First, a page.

|Strategist, Michelle; Adventurer, Emma; CEO, Molly; Writer, Jane|
Writer, Strategist, CEO, Adventurer
- They were chronically late. No one could get off to school in the morning without substantial maternal help, usually involving driving.
- They never picked up their toys. I have stepped on 20,000 lego pieces in the dark. To this day I cannot walk across a dark room without my toes’ going on alert.
- Emma and a friend decorated their bedroom with a mixture of desitin and baby power while their grandpa benignly looked on.
- Emma painted her entire body purple when I was on the phone.
- Bedtime was a joke. A friend said you could call our house at any time of the night; someone would be sure to be awake and delighted to talk to you about anything for as long as you needed.
- They told their mommy ” “I hate you” with not an ounce of guilt or remorse. When I asked Emma why she was acting like a devil child at age five, she explained “Mommy, I used all my goodness up in school.” She now uses her goodness working for world peace.
- Jane, the Writer absolutely refused to do the assigned kindergarten homework, writing sentences using a list of words. “Writers don’t use other people’s words.” The teacher had no answer to tha t.
- Astoundingly Janer convinced her rigid high school art teacher to allow her to miss class and submit a portfolio. She argued that artists decide what art to make. “Jane has such integrity,” the teacher marveled.
- They almost never lost power battles with their doormat mommy. Emma should have been born with a printout, “You will win exactly five battles with this child. Choose them carefully.” I did win the important battles, but I only learned their importance by losing the rest. By the time her sisters came along I was so demoralized that I didn’t fight battles that I could easily have won:)
- At various ages the Writer melted down because the new washing machine wasn’t blue; the pretty blue rental car had vanished; her aunt and uncle didn’t have a second child her age; she was not attending a school that closed three years previously; there wasn’t enough snow; election day would be a day before her 18th birthday four years from now. She was a lovely, sensitive child, eager to please when she wasn’t battling the existential order of things. She is now a human rights lawyer and writer, heroically battling the existential order of things. If you google her first name and torture, she is the first hit.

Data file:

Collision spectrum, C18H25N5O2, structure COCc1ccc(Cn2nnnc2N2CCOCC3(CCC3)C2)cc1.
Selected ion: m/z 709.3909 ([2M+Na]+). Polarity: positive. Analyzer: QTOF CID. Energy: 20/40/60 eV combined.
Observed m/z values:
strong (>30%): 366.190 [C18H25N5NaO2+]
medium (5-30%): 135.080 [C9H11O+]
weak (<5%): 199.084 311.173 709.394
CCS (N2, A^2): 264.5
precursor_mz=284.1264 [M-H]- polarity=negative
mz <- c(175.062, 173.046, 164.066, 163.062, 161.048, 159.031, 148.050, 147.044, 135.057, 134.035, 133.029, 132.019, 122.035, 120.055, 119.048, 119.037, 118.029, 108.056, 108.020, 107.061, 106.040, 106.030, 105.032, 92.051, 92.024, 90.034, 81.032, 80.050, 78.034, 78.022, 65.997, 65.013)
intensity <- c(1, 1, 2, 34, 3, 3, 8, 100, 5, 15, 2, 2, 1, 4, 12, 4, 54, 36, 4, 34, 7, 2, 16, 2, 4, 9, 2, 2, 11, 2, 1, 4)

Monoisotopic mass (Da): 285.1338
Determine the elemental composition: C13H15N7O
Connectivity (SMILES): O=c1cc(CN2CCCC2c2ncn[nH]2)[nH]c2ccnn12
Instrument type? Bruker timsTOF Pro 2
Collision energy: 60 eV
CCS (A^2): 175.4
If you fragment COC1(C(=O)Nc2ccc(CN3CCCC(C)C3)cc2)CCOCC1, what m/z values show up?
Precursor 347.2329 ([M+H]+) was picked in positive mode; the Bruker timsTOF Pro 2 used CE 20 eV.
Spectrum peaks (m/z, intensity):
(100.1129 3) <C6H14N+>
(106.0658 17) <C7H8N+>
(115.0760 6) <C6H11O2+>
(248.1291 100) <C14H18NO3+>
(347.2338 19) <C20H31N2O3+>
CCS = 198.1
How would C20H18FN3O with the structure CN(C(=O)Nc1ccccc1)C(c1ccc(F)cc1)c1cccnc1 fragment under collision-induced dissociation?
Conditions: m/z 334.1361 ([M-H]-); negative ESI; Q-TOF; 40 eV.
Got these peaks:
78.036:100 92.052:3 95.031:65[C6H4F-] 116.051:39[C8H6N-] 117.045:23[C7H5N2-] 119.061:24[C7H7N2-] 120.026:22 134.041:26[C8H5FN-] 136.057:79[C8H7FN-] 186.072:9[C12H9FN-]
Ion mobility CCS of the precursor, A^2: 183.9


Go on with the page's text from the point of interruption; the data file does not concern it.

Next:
- Michelle, the Strategist, only ran fevers, thereby missing school, on the three school days without the gifted program pullout. I conducted ad hoc home schooling for bored students who could cough convincingly.
- Emma only pulled the hair and dumped sand over the heads of playmates whose mommies would reliably go round the twist. (She has traveled to over 65 countries, and has lived in Niger, Rwanda and Kosovo.) She ended her three-year sand eating on the day our doctor looked her in the eye and assured me that her sand-eating must account for her excellent health. For old-times sake, she would occasionally revert to the diet when babysat by a hysteric mommy. A good friend confessed to me that she thought Emma would be in jail by the time she was 16.
- At age 2 the Strategist magic markered $2000 painting. To be fair, artist was able to fix the picture.
- The same culprit at age two also destroyed another family’s audiotapes of their kids when babies and toddlers.
- Notice I omitted my baby Molly, the CEO. The most mature, disguised as the youngest, was perfectly sane from birth and struggled valiantly to contain, organize, and direct her crazy family. This is a lifetime job. All my dfficult communications with her sisters are best filtered through the CEO. Every teacher immediately noticed the difference. Notice her smile in the above picture.
- Molly idolized Madonna when she was 3. She memorized all Madonna’s songs, danced around with her grandma’s rosary beads around her neck, proclaiming she was a material girl. If only You Tube had been around then!
I questioned my sanity again and again throughout their childhoods. But I am very proud that I could cherish their intelligence, creativity, and individuality and was never tempted to drug their uniqueness, no matter how it disrupted our lives. They insisted they are going to emphasize order more and creativity less with their own kids. I am ecstatic watching my 5 grandchildren totally outwit their mothers.